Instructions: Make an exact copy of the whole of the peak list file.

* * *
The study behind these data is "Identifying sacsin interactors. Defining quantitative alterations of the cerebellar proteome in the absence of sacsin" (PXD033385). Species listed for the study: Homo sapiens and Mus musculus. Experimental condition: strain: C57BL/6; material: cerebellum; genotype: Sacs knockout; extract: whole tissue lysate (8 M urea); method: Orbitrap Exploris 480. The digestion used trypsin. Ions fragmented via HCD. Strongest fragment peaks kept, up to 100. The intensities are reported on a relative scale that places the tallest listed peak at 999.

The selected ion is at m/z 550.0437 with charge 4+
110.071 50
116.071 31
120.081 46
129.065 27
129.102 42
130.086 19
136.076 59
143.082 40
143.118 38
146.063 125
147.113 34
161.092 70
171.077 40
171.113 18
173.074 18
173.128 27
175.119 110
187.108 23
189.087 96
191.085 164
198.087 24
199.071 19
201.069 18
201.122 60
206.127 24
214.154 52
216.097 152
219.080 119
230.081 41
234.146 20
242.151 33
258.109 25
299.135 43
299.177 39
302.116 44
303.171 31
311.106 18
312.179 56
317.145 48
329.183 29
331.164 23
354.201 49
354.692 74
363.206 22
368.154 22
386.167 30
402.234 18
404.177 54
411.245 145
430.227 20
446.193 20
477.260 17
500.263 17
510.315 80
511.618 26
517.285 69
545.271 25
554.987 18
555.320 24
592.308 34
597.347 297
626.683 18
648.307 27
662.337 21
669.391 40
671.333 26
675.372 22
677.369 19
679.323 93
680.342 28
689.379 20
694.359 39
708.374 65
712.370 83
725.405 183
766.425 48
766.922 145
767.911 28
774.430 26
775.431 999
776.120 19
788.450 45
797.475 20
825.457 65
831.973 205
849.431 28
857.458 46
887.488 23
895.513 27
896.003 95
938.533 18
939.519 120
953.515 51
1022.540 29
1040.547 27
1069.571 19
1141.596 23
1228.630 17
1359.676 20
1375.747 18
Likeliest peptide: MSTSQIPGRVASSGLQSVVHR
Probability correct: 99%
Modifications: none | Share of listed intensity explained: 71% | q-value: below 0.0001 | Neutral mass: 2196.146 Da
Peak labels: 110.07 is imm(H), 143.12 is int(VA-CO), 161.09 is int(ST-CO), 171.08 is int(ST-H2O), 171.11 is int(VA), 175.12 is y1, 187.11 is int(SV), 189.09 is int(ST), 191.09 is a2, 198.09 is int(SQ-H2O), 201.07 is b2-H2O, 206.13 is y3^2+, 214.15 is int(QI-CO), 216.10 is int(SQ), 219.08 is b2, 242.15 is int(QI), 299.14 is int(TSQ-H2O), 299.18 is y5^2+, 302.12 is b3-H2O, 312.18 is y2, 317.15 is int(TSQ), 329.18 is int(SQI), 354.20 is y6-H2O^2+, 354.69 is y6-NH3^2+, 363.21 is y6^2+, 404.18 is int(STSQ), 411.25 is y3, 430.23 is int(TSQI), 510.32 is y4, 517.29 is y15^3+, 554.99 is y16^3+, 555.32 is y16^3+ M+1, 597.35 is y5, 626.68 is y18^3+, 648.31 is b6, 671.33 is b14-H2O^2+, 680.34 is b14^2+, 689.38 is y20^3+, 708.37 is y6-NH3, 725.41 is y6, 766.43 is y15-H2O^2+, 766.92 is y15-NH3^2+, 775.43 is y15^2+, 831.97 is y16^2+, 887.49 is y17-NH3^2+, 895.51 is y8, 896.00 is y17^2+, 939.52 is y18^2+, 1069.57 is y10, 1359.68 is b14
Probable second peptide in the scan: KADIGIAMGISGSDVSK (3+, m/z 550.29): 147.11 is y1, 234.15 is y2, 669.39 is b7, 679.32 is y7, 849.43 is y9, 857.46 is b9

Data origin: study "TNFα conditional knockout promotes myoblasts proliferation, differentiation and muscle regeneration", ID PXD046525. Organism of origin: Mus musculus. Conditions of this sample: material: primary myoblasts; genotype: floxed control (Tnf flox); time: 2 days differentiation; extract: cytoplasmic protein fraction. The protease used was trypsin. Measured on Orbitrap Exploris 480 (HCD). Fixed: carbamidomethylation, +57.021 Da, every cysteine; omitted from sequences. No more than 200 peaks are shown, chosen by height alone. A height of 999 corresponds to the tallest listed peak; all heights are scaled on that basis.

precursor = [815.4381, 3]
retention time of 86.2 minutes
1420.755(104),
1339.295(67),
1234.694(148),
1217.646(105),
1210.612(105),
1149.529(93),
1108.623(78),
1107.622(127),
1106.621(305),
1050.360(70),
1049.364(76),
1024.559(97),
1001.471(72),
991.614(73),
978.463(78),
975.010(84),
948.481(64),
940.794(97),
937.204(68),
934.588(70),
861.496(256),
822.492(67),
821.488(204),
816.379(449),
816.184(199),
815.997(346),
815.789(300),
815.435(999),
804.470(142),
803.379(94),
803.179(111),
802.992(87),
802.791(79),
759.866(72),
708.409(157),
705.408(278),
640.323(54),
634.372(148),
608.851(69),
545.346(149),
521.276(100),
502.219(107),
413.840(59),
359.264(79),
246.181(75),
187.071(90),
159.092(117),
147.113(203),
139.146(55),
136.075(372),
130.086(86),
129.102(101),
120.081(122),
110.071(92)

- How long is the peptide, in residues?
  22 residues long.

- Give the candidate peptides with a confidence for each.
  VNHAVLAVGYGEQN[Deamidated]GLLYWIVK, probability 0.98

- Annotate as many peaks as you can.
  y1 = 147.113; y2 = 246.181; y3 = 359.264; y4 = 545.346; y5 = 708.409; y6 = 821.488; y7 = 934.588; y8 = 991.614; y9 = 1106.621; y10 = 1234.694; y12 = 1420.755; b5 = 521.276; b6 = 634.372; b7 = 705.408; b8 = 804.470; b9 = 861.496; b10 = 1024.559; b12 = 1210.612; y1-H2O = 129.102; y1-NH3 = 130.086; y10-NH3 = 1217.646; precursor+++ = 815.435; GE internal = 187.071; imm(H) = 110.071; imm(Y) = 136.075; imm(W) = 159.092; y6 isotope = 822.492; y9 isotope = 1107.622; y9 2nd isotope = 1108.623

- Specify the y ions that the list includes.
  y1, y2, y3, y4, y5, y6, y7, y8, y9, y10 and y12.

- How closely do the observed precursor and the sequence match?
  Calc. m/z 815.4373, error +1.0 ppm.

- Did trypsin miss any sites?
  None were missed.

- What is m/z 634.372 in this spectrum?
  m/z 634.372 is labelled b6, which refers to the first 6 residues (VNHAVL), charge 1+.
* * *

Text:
The study behind these data is "Identifying sacsin interactors. Defining quantitative alterations of the cerebellar proteome in the absence of sacsin" (PXD033385). Species listed for the study: Homo sapiens and Mus musculus. Experimental condition: strain: C57BL/6; material: cerebellum; genotype: Sacs knockout; extract: whole tissue lysate (8 M urea); method: Orbitrap Exploris 480. The digestion used trypsin. Ions fragmented via HCD. Strongest fragment peaks kept, up to 100. The intensities are reported on a relative scale that places the tallest listed peak at 999.

The selected ion is at m/z 550.0437 with charge 4+
110.071 50
116.071 31
120.081 46
129.065 27
129.102 42
130.086 19
136.076 59
143.082 40
143.118 38
146.063 125
147.113 34
161.092 70
171.077 40
171.113 18
173.074 18
173.128 27
175.119 110
187.108 23
189.087 96
191.085 164
198.087 24
199.071 19
201.069 18
201.122 60
206.127 24
214.154 52
216.097 152
219.080 119
230.081 41
234.146 20
242.151 33
258.109 25
299.135 43
299.177 39
302.116 44
303.171 31
311.106 18
312.179 56
317.145 48
329.183 29
331.164 23
354.201 49
354.692 74
363.206 22
368.154 22
386.167 30
402.234 18
404.177 54
411.245 145
430.227 20
446.193 20
477.260 17
500.263 17
510.315 80
511.618 26
517.285 69
545.271 25
554.987 18
555.320 24
592.308 34
597.347 297
626.683 18
648.307 27
662.337 21
669.391 40
671.333 26
675.372 22
677.369 19
679.323 93
680.342 28
689.379 20
694.359 39
708.374 65
712.370 83
725.405 183
766.425 48
766.922 145
767.911 28
774.430 26
775.431 999
776.120 19
788.450 45
797.475 20
825.457 65
831.973 205
849.431 28
857.458 46
887.488 23
895.513 27
896.003 95
938.533 18
939.519 120
953.515 51
1022.540 29
1040.547 27
1069.571 19
1141.596 23
1228.630 17
1359.676 20
1375.747 18
Likeliest peptide: MSTSQIPGRVASSGLQSVVHR
Probability correct: 99%
Modifications: none | Share of listed intensity explained: 71% | q-value: below 0.0001 | Neutral mass: 2196.146 Da
Peak labels: 110.07 is imm(H), 143.12 is int(VA-CO), 161.09 is int(ST-CO), 171.08 is int(ST-H2O), 171.11 is int(VA), 175.12 is y1, 187.11 is int(SV), 189.09 is int(ST), 191.09 is a2, 198.09 is int(SQ-H2O), 201.07 is b2-H2O, 206.13 is y3^2+, 214.15 is int(QI-CO), 216.10 is int(SQ), 219.08 is b2, 242.15 is int(QI), 299.14 is int(TSQ-H2O), 299.18 is y5^2+, 302.12 is b3-H2O, 312.18 is y2, 317.15 is int(TSQ), 329.18 is int(SQI), 354.20 is y6-H2O^2+, 354.69 is y6-NH3^2+, 363.21 is y6^2+, 404.18 is int(STSQ), 411.25 is y3, 430.23 is int(TSQI), 510.32 is y4, 517.29 is y15^3+, 554.99 is y16^3+, 555.32 is y16^3+ M+1, 597.35 is y5, 626.68 is y18^3+, 648.31 is b6, 671.33 is b14-H2O^2+, 680.34 is b14^2+, 689.38 is y20^3+, 708.37 is y6-NH3, 725.41 is y6, 766.43 is y15-H2O^2+, 766.92 is y15-NH3^2+, 775.43 is y15^2+, 831.97 is y16^2+, 887.49 is y17-NH3^2+, 895.51 is y8, 896.00 is y17^2+, 939.52 is y18^2+, 1069.57 is y10, 1359.68 is b14
Probable second peptide in the scan: KADIGIAMGISGSDVSK (3+, m/z 550.29): 147.11 is y1, 234.15 is y2, 669.39 is b7, 679.32 is y7, 849.43 is y9, 857.46 is b9

Data origin: study "TNFα conditional knockout promotes myoblasts proliferation, differentiation and muscle regeneration", ID PXD046525. Organism of origin: Mus musculus. Conditions of this sample: material: primary myoblasts; genotype: floxed control (Tnf flox); time: 2 days differentiation; extract: cytoplasmic protein fraction. The protease used was trypsin. Measured on Orbitrap Exploris 480 (HCD). Fixed: carbamidomethylation, +57.021 Da, every cysteine; omitted from sequences. No more than 200 peaks are shown, chosen by height alone. A height of 999 corresponds to the tallest listed peak; all heights are scaled on that basis.

precursor = [815.4381, 3]
retention time of 86.2 minutes
1420.755(104),
1339.295(67),
1234.694(148),
1217.646(105),
1210.612(105),
1149.529(93),
1108.623(78),
1107.622(127),
1106.621(305),
1050.360(70),
1049.364(76),
1024.559(97),
1001.471(72),
991.614(73),
978.463(78),
975.010(84),
948.481(64),
940.794(97),
937.204(68),
934.588(70),
861.496(256),
822.492(67),
821.488(204),
816.379(449),
816.184(199),
815.997(346),
815.789(300),
815.435(999),
804.470(142),
803.379(94),
803.179(111),
802.992(87),
802.791(79),
759.866(72),
708.409(157),
705.408(278),
640.323(54),
634.372(148),
608.851(69),
545.346(149),
521.276(100),
502.219(107),
413.840(59),
359.264(79),
246.181(75),
187.071(90),
159.092(117),
147.113(203),
139.146(55),
136.075(372),
130.086(86),
129.102(101),
120.081(122),
110.071(92)

- How long is the peptide, in residues?
  22 residues long.

- Give the candidate peptides with a confidence for each.
  VNHAVLAVGYGEQN[Deamidated]GLLYWIVK, probability 0.98

- Annotate as many peaks as you can.
  y1 = 147.113; y2 = 246.181; y3 = 359.264; y4 = 545.346; y5 = 708.409; y6 = 821.488; y7 = 934.588; y8 = 991.614; y9 = 1106.621; y10 = 1234.694; y12 = 1420.755; b5 = 521.276; b6 = 634.372; b7 = 705.408; b8 = 804.470; b9 = 861.496; b10 = 1024.559; b12 = 1210.612; y1-H2O = 129.102; y1-NH3 = 130.086; y10-NH3 = 1217.646; precursor+++ = 815.435; GE internal = 187.071; imm(H) = 110.071; imm(Y) = 136.075; imm(W) = 159.092; y6 isotope = 822.492; y9 isotope = 1107.622; y9 2nd isotope = 1108.623

- Specify the y ions that the list includes.
  y1, y2, y3, y4, y5, y6, y7, y8, y9, y10 and y12.

- How closely do the observed precursor and the sequence match?
  Calc. m/z 815.4373, error +1.0 ppm.

- Did trypsin miss any sites?
  None were missed.

- What is m/z 634.372 in this spectrum?
  m/z 634.372 is labelled b6, which refers to the first 6 residues (VNHAVL), charge 1+.